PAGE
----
It's not easy playing with Derek Bailey. When you're dealing with someone who has spent, at the time of this recording, about 30 years honing his highly idiosyncratic and abstruse method of musical conversation, entering the room for some "banter" must be an unnerving event. Given his numerous duo recordings, the guitarist seems to welcome the opportunity, however, and percussionist Gregg Bendian approaches the meeting with high confidence and an imaginative array of sounds. Unfortunately, he doesn't bring much to challenge Bailey, or at least is unable to move him out of his "standard" routines. Thus, veteran listeners won't find too many things to differentiate this recording from one or two dozens others. Bailey, of course, is fine to listen to in almost any context, and one has the sneaking suspicion that he sometimes doesn't particularly care who his partners are (if they're not offering much resistance, anyway) and happily proceeds to play in an accommodating manner if not an inspired one. For all its abstruseness, Bailey's work is extremely and deeply musical. When paired with an accomplice who is resourceful and talented but lacks the same degree of pure musicality, the listener's ear is unavoidably drawn back to Bailey. Things actually work for the better when Bendian abandons the more coloristic instruments and confines himself to just the drums, as on "Here, Say." While there are plenty of attractive moments here, there are few that cause one to really sit up and take notice. Given his vast output, Banter, though enjoyable, has to be classified in the "for completists only" category.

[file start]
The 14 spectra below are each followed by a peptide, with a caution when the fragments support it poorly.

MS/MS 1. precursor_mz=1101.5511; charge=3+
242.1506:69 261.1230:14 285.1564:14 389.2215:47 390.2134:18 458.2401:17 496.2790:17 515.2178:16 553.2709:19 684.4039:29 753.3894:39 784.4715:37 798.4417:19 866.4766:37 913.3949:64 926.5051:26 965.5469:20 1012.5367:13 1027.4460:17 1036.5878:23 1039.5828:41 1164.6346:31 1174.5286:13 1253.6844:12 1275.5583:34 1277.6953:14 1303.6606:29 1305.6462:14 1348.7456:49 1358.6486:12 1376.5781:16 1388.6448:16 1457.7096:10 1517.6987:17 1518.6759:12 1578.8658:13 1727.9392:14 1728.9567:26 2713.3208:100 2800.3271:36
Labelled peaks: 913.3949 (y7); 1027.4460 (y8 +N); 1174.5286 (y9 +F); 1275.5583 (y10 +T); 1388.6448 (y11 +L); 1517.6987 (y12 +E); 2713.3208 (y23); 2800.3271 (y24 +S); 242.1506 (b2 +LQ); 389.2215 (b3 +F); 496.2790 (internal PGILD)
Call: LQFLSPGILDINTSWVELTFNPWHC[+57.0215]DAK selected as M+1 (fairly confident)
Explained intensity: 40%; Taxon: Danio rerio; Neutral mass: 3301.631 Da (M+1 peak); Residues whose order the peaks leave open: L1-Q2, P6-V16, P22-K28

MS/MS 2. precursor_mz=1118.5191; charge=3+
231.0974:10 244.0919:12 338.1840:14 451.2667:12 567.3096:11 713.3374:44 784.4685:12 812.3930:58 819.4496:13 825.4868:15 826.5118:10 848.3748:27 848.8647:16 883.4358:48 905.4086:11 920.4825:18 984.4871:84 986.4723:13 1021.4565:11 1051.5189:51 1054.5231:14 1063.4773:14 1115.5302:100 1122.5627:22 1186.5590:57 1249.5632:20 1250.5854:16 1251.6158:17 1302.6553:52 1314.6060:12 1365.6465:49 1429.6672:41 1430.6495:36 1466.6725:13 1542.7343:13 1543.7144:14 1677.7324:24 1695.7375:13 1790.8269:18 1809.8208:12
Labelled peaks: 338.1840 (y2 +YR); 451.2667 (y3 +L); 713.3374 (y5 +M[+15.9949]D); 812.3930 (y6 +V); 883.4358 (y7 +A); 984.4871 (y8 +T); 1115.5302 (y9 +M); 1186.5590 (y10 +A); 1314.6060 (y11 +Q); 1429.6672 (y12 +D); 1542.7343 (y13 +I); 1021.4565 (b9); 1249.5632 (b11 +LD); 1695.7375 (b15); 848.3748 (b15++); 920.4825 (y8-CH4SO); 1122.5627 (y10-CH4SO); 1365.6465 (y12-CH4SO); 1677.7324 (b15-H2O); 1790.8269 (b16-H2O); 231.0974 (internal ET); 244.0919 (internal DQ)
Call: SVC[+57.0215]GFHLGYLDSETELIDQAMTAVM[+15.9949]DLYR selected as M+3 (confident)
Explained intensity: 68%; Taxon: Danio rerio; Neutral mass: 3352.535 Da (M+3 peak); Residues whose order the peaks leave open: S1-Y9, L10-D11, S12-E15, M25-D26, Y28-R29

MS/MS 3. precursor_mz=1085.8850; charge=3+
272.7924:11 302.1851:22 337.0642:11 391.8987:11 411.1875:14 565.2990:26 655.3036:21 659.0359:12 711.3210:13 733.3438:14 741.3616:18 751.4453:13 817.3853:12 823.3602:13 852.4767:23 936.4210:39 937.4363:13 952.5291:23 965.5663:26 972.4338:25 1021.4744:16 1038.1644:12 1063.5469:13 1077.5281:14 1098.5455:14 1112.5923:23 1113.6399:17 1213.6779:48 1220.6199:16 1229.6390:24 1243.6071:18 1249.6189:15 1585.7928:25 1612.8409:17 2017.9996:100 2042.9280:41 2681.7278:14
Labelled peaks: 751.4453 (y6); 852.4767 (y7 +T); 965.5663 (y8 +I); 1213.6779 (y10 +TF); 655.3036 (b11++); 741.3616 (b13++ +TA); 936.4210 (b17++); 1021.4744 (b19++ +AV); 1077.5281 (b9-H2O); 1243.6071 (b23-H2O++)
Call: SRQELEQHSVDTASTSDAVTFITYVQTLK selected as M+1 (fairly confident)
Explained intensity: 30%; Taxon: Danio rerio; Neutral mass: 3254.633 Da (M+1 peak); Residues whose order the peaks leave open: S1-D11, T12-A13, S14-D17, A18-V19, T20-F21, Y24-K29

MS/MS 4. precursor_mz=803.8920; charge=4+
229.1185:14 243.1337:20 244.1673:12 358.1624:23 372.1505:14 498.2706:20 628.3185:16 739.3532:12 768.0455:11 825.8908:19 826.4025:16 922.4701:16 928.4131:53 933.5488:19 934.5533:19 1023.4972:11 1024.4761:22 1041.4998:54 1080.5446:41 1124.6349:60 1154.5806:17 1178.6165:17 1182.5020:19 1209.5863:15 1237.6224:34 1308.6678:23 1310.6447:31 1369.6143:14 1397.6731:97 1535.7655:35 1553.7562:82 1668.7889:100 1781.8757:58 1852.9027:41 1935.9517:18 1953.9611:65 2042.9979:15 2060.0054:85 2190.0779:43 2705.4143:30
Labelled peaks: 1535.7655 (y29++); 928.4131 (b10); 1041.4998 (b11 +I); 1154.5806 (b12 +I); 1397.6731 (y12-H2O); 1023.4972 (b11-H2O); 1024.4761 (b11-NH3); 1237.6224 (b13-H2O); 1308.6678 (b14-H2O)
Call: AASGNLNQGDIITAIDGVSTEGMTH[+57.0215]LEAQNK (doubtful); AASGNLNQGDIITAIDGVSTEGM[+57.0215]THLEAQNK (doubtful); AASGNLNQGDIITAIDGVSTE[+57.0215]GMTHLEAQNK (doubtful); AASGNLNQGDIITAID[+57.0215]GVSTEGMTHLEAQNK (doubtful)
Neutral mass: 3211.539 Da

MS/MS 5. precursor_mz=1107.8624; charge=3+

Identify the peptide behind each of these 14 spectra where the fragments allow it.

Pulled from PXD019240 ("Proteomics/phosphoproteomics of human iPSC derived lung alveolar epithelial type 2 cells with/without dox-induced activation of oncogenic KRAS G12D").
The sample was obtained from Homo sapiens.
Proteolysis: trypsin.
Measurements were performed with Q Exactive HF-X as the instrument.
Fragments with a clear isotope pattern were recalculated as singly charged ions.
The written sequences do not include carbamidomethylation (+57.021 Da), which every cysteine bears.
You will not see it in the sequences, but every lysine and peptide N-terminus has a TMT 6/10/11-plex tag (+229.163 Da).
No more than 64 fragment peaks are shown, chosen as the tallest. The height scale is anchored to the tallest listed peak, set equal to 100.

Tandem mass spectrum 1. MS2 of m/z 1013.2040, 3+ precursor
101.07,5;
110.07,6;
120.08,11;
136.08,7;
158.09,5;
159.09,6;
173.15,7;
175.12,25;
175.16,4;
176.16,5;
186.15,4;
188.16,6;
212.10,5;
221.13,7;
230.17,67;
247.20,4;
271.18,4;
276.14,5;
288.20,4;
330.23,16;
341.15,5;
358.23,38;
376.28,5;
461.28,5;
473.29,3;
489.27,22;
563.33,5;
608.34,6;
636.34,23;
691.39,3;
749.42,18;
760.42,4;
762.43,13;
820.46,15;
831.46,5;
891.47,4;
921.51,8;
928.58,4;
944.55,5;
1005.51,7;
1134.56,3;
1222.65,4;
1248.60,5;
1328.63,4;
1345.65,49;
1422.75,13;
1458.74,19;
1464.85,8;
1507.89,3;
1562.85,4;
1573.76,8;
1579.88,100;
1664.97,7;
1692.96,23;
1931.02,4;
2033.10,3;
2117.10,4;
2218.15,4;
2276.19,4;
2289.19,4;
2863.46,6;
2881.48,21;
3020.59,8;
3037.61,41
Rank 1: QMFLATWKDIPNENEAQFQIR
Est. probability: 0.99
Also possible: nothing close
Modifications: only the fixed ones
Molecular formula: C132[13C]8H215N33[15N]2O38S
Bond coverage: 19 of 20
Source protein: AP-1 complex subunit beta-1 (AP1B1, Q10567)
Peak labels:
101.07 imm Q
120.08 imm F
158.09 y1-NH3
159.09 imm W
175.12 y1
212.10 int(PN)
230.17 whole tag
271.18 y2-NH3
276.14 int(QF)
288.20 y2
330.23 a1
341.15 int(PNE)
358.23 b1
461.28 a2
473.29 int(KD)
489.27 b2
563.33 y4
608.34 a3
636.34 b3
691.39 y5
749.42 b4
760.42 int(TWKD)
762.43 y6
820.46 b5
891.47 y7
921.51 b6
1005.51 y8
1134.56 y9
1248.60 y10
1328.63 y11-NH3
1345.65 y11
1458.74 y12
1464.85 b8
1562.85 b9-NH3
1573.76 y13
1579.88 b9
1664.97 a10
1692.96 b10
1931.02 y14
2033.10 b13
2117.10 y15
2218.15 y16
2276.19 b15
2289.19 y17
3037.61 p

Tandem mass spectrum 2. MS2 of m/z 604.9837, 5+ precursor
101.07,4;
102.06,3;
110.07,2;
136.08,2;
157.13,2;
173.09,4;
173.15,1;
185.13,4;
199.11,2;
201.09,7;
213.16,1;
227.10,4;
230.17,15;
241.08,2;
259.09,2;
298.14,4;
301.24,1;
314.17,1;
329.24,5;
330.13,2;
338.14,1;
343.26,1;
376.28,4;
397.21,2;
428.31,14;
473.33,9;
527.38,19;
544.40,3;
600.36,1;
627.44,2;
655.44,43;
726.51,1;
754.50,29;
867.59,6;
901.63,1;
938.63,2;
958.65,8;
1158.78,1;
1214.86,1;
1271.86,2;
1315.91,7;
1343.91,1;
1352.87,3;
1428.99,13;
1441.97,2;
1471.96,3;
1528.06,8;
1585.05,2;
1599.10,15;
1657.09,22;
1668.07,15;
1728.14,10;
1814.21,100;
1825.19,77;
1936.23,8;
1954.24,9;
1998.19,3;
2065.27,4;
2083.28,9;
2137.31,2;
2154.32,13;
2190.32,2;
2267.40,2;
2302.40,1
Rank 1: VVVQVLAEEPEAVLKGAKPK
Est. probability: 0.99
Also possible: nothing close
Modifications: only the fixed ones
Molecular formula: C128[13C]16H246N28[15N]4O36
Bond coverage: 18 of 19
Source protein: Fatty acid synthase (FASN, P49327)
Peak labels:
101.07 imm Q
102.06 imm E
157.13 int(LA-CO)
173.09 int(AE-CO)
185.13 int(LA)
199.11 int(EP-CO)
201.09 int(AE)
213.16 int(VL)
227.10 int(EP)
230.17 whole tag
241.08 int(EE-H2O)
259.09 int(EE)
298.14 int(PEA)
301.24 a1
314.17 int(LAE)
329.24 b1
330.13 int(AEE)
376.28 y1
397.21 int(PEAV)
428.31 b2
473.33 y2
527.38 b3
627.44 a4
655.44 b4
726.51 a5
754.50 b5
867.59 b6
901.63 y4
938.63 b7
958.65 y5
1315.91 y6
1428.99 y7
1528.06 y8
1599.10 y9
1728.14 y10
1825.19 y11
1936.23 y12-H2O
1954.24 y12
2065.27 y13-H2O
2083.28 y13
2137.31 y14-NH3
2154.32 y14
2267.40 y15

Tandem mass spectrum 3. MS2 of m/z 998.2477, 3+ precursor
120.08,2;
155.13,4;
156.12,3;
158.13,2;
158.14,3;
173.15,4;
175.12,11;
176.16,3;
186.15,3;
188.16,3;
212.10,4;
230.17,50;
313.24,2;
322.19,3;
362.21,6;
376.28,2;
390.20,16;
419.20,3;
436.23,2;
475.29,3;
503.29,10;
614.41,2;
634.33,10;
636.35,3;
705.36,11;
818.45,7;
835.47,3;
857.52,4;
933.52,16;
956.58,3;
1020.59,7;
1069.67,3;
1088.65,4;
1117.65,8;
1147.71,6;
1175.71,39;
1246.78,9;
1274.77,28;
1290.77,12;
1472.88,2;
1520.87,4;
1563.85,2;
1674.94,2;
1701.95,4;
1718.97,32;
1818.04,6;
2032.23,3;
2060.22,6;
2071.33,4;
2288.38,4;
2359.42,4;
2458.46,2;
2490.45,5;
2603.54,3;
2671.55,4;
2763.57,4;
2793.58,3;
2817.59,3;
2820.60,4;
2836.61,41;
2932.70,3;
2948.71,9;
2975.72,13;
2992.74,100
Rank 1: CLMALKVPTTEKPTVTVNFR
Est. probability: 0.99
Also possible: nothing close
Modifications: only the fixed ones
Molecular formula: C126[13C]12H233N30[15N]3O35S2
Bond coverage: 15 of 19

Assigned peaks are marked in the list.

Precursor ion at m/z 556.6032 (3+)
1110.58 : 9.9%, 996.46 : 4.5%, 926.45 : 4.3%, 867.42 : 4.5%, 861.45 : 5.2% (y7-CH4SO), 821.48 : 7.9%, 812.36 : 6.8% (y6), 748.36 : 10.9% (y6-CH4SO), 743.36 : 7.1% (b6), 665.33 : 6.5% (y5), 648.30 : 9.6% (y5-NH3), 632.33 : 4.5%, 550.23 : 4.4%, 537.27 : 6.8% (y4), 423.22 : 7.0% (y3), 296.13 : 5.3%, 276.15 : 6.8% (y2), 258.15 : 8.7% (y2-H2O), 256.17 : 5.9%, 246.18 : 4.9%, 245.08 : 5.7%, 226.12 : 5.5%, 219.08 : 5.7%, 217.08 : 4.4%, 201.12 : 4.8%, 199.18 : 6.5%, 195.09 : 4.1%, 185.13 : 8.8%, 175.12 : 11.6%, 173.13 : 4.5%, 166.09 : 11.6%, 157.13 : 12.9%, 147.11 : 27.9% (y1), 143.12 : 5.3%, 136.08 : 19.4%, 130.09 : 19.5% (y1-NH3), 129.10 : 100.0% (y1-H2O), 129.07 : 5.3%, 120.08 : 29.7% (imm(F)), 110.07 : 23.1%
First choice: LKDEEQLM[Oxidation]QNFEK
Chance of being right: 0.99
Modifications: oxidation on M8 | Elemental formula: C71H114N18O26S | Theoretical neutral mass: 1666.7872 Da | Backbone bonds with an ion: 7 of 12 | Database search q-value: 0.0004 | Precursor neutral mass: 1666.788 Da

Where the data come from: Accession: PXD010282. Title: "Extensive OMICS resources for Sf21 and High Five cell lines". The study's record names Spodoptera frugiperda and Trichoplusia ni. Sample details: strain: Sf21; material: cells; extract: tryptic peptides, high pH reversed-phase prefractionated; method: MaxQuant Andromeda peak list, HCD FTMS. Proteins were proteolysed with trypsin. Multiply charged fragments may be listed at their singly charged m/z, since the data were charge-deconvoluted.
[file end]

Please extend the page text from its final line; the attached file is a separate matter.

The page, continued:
AllMusic Review by Brian Olewnick